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Taking on testicular cancer

By Cpl. Kat Johnson | | March 26, 2004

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America has a male population of more than 138 million. Every year one out of 25,000 develop testicular cancer.

Studies from the University of Chicago’s Cancer Research Center have shown that men between the ages of 15 and 40 have the highest risk of developing testicular cancer. Men that have an undescended testicle, which is a testis developed on the inside of the body, have an even higher rate regardless of age.

“The first step in discovering testicular cancer is to perform a self test,” said Lt. Jason Guillian, flight surgeon, Marine All-Weather Fighter Attack Squadron 533. “Self-testers are usually the first people to notice any abnormalities.”

Testicular cancer develops in the testes, the male reproductive glands, and can affect the hormones that stimulate the development of male sex organs, beard growth, muscle mass, and voice deepening.

The testes contain seminiferous tubules, sperm developers, that are lined with sertoli cells which provide nutrients to developing cells. The sertoli cells secrete the hormone inhibin, which aid in sperm regulation. Ninety-five percent of testicular cancer originates in the undeveloped portion of these cells.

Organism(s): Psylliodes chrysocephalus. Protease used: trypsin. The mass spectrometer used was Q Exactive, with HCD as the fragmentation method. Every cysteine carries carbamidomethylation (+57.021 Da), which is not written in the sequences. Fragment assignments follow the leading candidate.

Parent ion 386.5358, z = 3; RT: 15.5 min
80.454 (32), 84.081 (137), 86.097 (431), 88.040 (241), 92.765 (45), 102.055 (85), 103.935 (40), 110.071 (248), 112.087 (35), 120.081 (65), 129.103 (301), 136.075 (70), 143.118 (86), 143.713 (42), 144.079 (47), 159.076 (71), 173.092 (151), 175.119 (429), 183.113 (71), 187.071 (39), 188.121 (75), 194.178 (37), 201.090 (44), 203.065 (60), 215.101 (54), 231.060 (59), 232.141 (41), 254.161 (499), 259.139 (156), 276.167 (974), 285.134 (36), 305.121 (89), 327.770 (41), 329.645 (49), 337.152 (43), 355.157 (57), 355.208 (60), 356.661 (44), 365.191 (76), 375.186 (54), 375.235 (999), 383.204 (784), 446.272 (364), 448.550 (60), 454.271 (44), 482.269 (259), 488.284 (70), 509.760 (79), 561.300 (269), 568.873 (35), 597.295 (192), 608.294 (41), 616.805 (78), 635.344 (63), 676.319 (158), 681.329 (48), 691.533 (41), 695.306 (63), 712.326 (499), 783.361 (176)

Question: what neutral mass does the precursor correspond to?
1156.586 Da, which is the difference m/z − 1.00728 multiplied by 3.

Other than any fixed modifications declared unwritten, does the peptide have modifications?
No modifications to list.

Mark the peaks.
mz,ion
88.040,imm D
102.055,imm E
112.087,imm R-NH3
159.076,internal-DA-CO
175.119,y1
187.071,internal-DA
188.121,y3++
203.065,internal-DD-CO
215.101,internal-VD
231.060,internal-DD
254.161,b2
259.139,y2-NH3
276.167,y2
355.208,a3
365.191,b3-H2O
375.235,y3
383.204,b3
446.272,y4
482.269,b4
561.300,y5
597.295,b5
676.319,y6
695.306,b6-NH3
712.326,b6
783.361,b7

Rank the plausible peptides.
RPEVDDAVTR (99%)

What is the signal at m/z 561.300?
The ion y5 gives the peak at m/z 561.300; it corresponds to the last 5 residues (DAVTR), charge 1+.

The risk of developing testicular cancer is four times higher in caucasian men than African-American and even higher for all middle-aged men regardless of race. Because of these factors, any lump or hardness found during a self-test should be taken seriously, according to the American Cancer Society.

“Men that have a question about a lump should go to their squadron corpsmen for an exam,” Guillian said. “If there is a lump present we can send the patient to the Naval Hospital for an ultrasound and see if it is cancerous or not.”

Masses around a testicle that are non-cancerous need to be removed just as if it were cancerous, according to the ACS. These lumps are usually a collection of fluid (cyst) or a dilation of scrotum veins (varicocele) that mirror the growth pattern of testicular cancer. When performing self-exams, men should check for size changes, such as enlargements, and fluid build-up. A dull ache in the lower abdomen or groin area is a common sign of both testicular cancer and non-cancerous masses.

“Even if someone thinks they know what the lump is, they should still have it looked at,” said Guillian.

After being diagnosed with a cancerous lump, an urologist will perform an orchiectomy, which involves surgically removing the infected testis and its associated cord.

After surgery, patients may undergo chemotherapy and radiation therapy to ensure cancer has not spread throughout the body.
According to the American Cancer Society, testicular cancer has one of the highest recovery rates of all cancers thus making early detection a necessity for full recovery.

For more information on testicular cancer or any other types of cancers, contact your squadron corpsmen or designated health care provider.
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